Commercial outperformance in challenging times
• Operating income of USD 33.6 million (Q1 2019: USD 31.1m)
• EBITDA of USD 4.9m (USD 10.1m)
• Net result of USD 0.2m (USD 2.5m)
• Net TCE earnings per ship of USD 8 636 per day versus BSI index of USD 6 232 net per day
• Outperformance of Baltic Supramax market index of 39 per cent
• 40 per cent of remaining ship days in 2020 are booked at USD 8 500 net per day
• 1 215 days, equivalent to 20 per cent of remaining ship days in 2020, have been hedged with FFA at USD 9 900 per day
• Average cash breakeven per vessel about USD 9 500 per day for next 12 months
• Commercial platform set to expand with establishment of Oslo office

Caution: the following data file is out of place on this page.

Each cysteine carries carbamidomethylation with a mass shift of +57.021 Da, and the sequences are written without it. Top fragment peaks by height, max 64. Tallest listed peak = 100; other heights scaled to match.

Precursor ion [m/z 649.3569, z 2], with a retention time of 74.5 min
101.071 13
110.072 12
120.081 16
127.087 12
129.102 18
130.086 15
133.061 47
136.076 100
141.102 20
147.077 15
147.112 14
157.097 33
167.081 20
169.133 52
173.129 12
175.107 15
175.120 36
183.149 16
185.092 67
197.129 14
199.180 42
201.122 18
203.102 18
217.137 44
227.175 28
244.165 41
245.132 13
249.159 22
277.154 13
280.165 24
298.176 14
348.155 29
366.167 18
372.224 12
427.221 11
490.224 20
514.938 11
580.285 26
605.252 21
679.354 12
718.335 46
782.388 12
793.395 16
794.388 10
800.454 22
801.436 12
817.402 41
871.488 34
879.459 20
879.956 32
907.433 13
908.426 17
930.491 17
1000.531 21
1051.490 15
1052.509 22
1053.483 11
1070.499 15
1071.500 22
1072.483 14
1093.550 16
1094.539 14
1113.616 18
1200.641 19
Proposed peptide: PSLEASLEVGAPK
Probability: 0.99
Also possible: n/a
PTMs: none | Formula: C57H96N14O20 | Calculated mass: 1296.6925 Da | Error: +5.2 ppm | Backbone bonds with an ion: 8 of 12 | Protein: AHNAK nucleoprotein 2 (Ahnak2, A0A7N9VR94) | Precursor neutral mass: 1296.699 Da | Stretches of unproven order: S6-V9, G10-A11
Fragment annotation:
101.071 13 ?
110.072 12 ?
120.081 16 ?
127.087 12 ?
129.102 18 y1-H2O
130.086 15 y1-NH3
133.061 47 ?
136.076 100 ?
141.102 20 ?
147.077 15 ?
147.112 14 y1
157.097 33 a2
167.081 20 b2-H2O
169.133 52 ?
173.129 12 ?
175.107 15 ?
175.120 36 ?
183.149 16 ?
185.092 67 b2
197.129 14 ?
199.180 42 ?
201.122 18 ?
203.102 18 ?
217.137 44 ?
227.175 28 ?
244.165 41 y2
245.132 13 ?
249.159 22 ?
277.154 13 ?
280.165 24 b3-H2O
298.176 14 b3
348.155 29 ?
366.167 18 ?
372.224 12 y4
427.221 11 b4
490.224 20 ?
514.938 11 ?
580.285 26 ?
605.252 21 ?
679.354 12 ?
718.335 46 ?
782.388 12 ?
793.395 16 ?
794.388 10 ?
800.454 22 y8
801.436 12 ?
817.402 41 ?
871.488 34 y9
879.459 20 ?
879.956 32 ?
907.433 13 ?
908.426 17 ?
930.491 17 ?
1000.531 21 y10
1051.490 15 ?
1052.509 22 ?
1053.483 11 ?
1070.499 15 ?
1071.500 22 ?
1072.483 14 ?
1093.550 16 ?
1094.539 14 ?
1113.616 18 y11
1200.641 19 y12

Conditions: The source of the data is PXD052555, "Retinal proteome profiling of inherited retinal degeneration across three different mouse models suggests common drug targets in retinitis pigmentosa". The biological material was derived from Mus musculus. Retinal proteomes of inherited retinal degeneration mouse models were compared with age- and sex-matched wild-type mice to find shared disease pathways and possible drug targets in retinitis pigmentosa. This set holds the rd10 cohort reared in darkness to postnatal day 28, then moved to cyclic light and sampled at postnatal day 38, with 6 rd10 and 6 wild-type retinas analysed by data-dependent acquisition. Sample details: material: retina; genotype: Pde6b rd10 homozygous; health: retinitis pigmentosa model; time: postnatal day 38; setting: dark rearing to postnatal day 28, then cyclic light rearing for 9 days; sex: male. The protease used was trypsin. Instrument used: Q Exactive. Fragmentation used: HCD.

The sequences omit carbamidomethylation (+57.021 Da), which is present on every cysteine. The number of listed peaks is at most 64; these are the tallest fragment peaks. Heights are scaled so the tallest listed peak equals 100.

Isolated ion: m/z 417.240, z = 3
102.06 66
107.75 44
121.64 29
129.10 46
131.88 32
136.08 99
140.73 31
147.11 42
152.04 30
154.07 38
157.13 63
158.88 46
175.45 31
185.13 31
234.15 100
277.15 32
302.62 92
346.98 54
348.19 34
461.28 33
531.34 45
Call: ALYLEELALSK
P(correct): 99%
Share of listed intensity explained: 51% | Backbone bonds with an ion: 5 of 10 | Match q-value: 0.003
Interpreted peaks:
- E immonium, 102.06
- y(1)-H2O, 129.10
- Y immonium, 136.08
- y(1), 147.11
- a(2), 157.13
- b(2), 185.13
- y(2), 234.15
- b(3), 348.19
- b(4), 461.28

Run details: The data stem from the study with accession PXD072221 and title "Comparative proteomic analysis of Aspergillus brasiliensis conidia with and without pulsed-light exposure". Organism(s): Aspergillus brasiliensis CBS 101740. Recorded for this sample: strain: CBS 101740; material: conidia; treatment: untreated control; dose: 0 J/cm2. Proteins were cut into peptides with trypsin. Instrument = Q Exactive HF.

• Taken delivery of newbuilds BELFUJI, BELMOIRA and BELAJA
• Modern fleet of 23 vessels with an average age of 5 years including newbuildings
Time charter earnings per ship in the quarter were recorded at USD 8 636 net per day versus BSI index of USD 6 232 net per day for the same period, representing a 39 per cent premium to market indices. Outperformance of the BSI index is due to the optimised portfolio of period charter coverage and outsized spot earnings achieved by our subsidiary Lighthouse Navigation.
Belships took delivery of two Ultramax newbuildings from Shin Kurushima shipyard during the quarter. The vessels were delivered in January and February and named BELMOIRA and BELAJA, respectively. The vessels are chartered in on bareboat charter for seven years with purchase options after the fourth year.
In January, the Company took delivery of Ultramax newbuilding BELFUJI from Imabari shipyard. The vessel is chartered in on time charter for eight years with purchase options after the fourth year.